Where do you go in Joshua Tree when you’re not in the mood for the National Park experience? We opted for Noah Purifoy’s old place. Down a dirt road, on the left. We saw it before we were there.
Are those commodes towering in the air? we wondered. Yes indeed. Porcelain monuments to the private moments of mankind, in an outdoor museum that reminds us of years gone by, both good and bad. We’ve stumbled on to a mecca of modern Dadaism where one man’s trash really was another man’s treasure.
The Story of Noah’s
Noah Purifoy is considered the father of the Black Assemblage movement, an art form that was strongly influenced by the European Dadaist movement of the early 1900s, which sprang out of the post-World War-1 years, primarily in France and Germany.
He was a shop teacher and social worker before he decided to make art his vocation at the age of 34. He was accepted into the Chouinard Art Institute in 1956, a Disney-funded art school in Lafayette Park. In due time, Noah became a prominent figure among African American artists nationwide.
Noah Purifoy moved from Los Angeles to Joshua Tree in 1987. About a decade later, in 1997, The Noah Purifoy Foundation was created to preserve and maintain the environment of open-air sculptures Purifoy had been creating on the land surrounding his desert home at 63030 Blair Lane.
Noah Purifoy was born on August 17, 1917, the 10th of 13 children, in rural Snow Hill, Alabama. The family moved to Cleveland when he was 12. Noah later studied at Alabama State Teachers College, taught shop in Montgomery, fought in the South Pacific during World War II and earned a Master’s Degree at Atlanta University. In 1952, Purifoy moved to Los Angeles.
A founding member of the California Arts Council and the first director of the Watts Towers Arts Center in the 1960s. The Towers, at 1727 E. 107th Street, in Los Angeles, are also worth a visit. The Dadaist influence is readily apparent. Purifoy was the recipient of many awards over his lifetime.
Out of the Rubble Came Respect
The poverty and injustice that simmered in the South-Central Los Angeles community of Watts reached its zenith on August 11, 1965, and for six days the town burned and rioting ensued. While the fires were still smouldering, two Watts artists, Noah Purifoy and Judson Powell, began to sift through the rubble.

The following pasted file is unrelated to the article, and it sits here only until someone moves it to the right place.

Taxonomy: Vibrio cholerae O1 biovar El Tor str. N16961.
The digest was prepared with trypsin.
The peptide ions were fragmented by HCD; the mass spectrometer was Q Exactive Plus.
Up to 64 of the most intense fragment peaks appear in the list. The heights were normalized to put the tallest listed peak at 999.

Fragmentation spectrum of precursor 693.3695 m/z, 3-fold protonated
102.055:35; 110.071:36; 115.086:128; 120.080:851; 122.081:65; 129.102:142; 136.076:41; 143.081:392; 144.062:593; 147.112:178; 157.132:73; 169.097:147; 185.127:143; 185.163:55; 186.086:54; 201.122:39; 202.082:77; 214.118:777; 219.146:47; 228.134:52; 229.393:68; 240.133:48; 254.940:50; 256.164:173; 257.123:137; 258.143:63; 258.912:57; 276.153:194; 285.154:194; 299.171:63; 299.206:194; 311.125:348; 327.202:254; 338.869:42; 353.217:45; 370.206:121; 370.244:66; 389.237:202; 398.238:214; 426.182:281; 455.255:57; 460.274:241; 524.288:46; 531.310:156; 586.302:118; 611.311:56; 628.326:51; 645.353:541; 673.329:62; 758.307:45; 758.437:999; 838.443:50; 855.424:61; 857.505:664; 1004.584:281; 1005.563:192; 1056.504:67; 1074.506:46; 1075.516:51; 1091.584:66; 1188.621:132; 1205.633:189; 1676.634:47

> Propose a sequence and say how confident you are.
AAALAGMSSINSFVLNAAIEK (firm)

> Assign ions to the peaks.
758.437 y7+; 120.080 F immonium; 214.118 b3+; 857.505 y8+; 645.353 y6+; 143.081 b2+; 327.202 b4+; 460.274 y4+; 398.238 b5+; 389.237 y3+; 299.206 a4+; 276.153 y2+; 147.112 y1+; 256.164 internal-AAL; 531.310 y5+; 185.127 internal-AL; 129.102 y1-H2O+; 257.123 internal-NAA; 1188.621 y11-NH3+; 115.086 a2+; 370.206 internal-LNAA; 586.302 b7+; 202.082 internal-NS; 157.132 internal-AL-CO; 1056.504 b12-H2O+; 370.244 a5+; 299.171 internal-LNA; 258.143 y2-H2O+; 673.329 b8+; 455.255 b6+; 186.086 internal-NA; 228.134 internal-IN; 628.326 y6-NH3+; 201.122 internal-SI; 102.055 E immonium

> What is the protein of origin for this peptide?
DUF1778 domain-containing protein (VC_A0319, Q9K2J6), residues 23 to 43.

There are stories to be told from life’s events, and these were the men to tell them. In the months that followed, Purifoy and Powell collected three tons of junk. Then in a thirty day explosion of activity, they and a group of their colleagues assembled 66 pieces of sculpture from urban objects they collected, and they named it, “66 Signs of Neon,” which became a traveling exhibition show.
Junk sculpture is not new pursuit. It may even go back millennia, though credit for its founding usually goes to French artist, Marcel Duchamp. In any case, junk tells a story, especially when the right story-tellers arise. The collages of the cubist artists, the works of Picasso and the mysterious ready-mades of Duchamp set the stage for assemblage artists like Noah Purifoy.
Noah Purifoy’s works have been part of the collections at the Corcoran Gallery in Washington, D.C., the Whitney Museum in New York, the California African American Museum in Los Angeles, the Oakland Museum, Illinois Bell Telephone Company, Smithsonian Archives of American Art and others. The art form is very popular still.
In 1976, California Governor Jerry Brown appointed him to the California Art Council where he helped create and fund new art programs enabling artists to work in educational, social and correctional institutions.
Purifoy resumed making art after his move to Joshua Tree and entered a very productive period. His assemblages, he said, “reveal the absurdity of urban life.” A documentary film on Purifoy and his 7.5 acre Joshua Tree environment won second prize in a national competition sponsored by Sony Corporation and the American Film Institute.
His hundreds of pieces of art is large and sprawling, unwieldy but artful combinations of bicycle wheels, bowling balls, train tracks, commodes and other found objects.
“The idea of taking found objects and putting them in the harsh conditions of the desert added a strange dimension to his work,” said artist Ed Ruscha, who donated much of the land.
Gradually other artists moved to Joshua Tree, inspired by Purifoy’s assemblages. Artist Andrea Zittel was one of them, and included some of Purifoy’s work in twice-yearly desert art shows called High Desert Test Sites.
In 2004, Purifoy was found by his caretaker in his home badly burned next to his wheelchair. At the age of 86 years old, Purifoy had been recovering from a broken hip but was still an active artist. The coroner said Purifoy may have fallen asleep while smoking. Purifoy is survived by four sisters. Although he is greatly missed, his enduring art lives on through his foundation.
The Noah Purifoy Desert Art Museum of Assemblage Art is open to the public every day of the year from sun up until sundown and is free of charge. Please sign in at the welcome kiosk near the mailboxes when you visit, and take one of our brochures for a self-guided tour. Groups of more than 10 people must first make arrangements with the Foundation.
Citations and Recommended Resources:
The Baltimore Sun, 26 May 1968
The Des Moines Register, 8 June 1968
The Courier-Journal, 13 August 1968
Elko Daily Free Press, 30 Aug 1996
The Town Talk, 8 Sept 1996
The Atlanta Constitution, 30 Jan 1998
The San Francisco Examiner, 05 July 1998
The Desert Sun, 7 March 2004
The Los Angeles Times, 29 March 2015